Global Climate Change and Energy

Global climate change is the result of worldwide temperature increases and changes in precipitation patterns over the 20th century.  Find out more about this issue and what you can do to help by clicking here

For links to other websites discussing this issue, click here.


For a description of how laws are made and changed as well as information on Federal and state environmental laws related to our natural resources, click here.  


Audubon Action at Audubon of Florida tracks policy bills being presented to  the Florida  legislators.  Here are sample bills tracked in 2009.

Audubon Florida News Blog / Advocate Newsletter also covers legislative and Advocacy issues for Florida.

Favorable bills that passed

Crescent Loophole Fix
(SB 2430)

Seagrass and Coral Reef Protections  
(HB 1423/SB 2618)

Conservation Lands - Amendment 4
(HB 7157/SB 2244) 

Favorable bills that did not pass

Springs Legislation  
(SB 274, SB 2120)

Clean Car Standard
(SB 1994)

Open Beach Access 
(SB 488/HB 527)

Unfavorable bills that passed

Growth Management
(SB 360)

Airports and Wildlife
(HB 1065/SB 1864)

Reducing Public Comment on Wetlands Permits and Water Management Land Acquisition (SB 2080)

HB 73 shortens decisions on environmental permits from 90>45 days

Unfavorable bills that did not pass

Limited Federal Wetlands Review
(HB 1123/SB 2016)

Near Shore Oil Drilling
(HB 1219) 

Public Interest End-run on Wetlands
(HB 1349)

Public Land Management Privatization and Transfer of CAMA to FWC
(HB 1355/SB 2636)

Sample Recommendations to a New President and New Congress

Statement by former President/CEO John Flicker regarding issues needing attention by the New President and New Congress.

"Voters in this historic election cast their ballots not only for change,  but for a new era of hope for our environment, and the people, birds, and other wildlife that depend on it.  Washington has been ignoring critical environmental issues for too long.  President-elect Barack Obama and a more environmentally aware Congress offer the promise of leadership and fundamental change that could usher in new protections for America's great natural heritage, and a new lease on life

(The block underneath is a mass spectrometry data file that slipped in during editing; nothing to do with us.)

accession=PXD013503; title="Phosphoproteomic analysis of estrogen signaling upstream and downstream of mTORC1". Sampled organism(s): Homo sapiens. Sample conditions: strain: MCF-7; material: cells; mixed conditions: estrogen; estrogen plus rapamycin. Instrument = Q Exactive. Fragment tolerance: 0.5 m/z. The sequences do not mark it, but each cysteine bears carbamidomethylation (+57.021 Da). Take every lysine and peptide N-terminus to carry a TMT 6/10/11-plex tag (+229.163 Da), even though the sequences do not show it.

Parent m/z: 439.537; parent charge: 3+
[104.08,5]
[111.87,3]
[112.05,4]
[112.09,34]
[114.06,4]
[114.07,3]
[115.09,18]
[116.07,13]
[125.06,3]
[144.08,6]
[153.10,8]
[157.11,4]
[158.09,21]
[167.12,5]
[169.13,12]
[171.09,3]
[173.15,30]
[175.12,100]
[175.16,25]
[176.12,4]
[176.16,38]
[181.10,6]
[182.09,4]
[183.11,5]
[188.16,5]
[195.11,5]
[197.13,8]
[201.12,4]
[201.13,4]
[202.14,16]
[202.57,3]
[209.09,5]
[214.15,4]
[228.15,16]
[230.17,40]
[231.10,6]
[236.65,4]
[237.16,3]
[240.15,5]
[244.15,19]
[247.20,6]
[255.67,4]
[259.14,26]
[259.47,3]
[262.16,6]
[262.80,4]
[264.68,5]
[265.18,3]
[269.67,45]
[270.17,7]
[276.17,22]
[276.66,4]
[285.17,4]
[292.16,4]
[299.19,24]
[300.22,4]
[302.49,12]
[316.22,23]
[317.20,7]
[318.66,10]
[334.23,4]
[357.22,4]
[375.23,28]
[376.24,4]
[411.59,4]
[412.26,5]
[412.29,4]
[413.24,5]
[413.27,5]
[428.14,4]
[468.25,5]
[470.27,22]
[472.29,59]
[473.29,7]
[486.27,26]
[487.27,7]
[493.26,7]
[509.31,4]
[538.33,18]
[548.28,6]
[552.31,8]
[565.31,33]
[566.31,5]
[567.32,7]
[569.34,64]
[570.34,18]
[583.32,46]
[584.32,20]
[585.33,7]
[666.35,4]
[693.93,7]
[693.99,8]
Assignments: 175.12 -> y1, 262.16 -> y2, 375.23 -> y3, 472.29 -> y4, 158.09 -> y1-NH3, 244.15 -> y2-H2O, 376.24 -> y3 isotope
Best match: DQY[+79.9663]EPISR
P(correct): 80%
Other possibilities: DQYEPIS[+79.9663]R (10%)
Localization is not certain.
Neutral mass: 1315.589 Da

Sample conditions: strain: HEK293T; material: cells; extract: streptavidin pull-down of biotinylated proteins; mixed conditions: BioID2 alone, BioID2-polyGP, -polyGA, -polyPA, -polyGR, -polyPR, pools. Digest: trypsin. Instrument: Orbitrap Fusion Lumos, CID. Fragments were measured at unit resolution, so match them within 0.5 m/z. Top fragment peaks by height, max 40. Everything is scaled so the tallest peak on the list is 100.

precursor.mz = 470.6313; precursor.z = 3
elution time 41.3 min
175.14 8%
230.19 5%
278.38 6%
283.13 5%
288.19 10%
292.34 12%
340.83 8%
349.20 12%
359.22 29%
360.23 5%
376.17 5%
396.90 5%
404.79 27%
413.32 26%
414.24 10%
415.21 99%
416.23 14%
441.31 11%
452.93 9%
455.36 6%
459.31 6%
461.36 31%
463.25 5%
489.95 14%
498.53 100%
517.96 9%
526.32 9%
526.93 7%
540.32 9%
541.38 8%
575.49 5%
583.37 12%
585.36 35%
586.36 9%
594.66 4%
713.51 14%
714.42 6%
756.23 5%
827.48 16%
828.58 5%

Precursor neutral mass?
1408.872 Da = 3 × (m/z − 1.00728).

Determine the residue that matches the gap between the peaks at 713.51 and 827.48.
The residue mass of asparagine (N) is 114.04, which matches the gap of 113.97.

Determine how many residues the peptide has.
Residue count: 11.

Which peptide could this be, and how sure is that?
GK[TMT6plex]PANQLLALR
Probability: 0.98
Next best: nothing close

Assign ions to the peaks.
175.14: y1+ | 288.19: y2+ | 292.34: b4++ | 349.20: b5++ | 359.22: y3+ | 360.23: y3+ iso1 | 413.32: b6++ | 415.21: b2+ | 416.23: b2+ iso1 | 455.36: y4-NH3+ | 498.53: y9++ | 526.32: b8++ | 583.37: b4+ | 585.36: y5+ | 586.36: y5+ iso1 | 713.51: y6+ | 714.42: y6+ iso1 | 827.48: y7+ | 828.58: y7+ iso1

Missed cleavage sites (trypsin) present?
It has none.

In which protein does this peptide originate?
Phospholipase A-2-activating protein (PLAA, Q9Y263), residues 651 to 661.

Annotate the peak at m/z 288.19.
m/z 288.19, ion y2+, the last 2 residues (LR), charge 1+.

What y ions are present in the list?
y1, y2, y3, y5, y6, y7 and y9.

for species in decline.

Despite real reason for optimism, we cannot take conservation gains for granted.  Audubon is committed to helping the new Administration and Congress to live up to their great promise; and to make conservation, clean energy and green jobs part of America's path to a brighter tomorrow.

Through our local chapters, state offices and national grass roots efforts, Audubon will join with others in the environmental community to ensure that our newly elected leaders lead the way on issues vital to our environment, our economy and diversity of life on Earth." 

NATIONAL AUDUBON SOCIETY(sample recommendations continued)

Presidential Appointments

President Obama should start by appointing to key environmental positions within his Administration qualified leaders who will defend our clean air and water, protect habitat and endangered species, aggressively address global warming, and steward our great natural heritage for future generations.

Scientific Integrity

The Department of the Interior should systematically review and reverse decisions made by the past Administration under the Endangered Species Act that were influenced by political considerations and not based on sound science.

President Obama should send a clear signal to everyone in his administration to restore and respect scientific integrity in all environmental decisions.

Global Warming and Renewable Energy

President Obama has said that:  "We cannot afford more of the same timid politics when the future of our planet is at stake."  He's right.  We welcome the opportunity to help him deliver his promised $150 billion plan for clean energy technologies that would protect our environment and stimulate the economy, creating up to 5 million new green jobs.

The Congress should pass legislation providing significant incentives for development of renewable energy such as a strong Renewables Portfolio Standard and a long-term extension of the Production Tax Credit, and pass significant legislation to address global warming with a comprehensive cap-and-trade program.

The new Administration and Congress must lead a transformation in American energy production and use through investments in energy efficiency and clean energy technologies.  This can minimize the fluctuation of gas prices while protecting our beaches, coastal ecosystems and the Alaskan landscape from the threats of oil and gas drilling.

Endangered Species Conservation

We'll work with the Administration to secure reversal of the Bush administration's weakening of the Endangered Species Act, such as the controversial decision to allow agencies to self-consult regarding the impacts of federally-approved projects on endangered species.

Congress should pass new tax incentives to encourage private landowners to work toward recovery of endangered species.

Bird and Habitat Conservation

The Administration and the Congress should reinvest in the National Wildlife Refuge System and address the unacceptable $3.5 billion maintenance backlog crippling this critical tool for conservation.

The Congress should pass legislation to conserve neotropical migratory birds and address the steep declines in America's common birds that are disappearing from parks, farms, and backyards across the country.

Ecosystem Restoration

The Administration and the Congress should fund significant new restoration projects to improve the status of America's great natural ecosystems:  The Mississippi River, the Everglades, Long Island Sound, and the Great Lakes.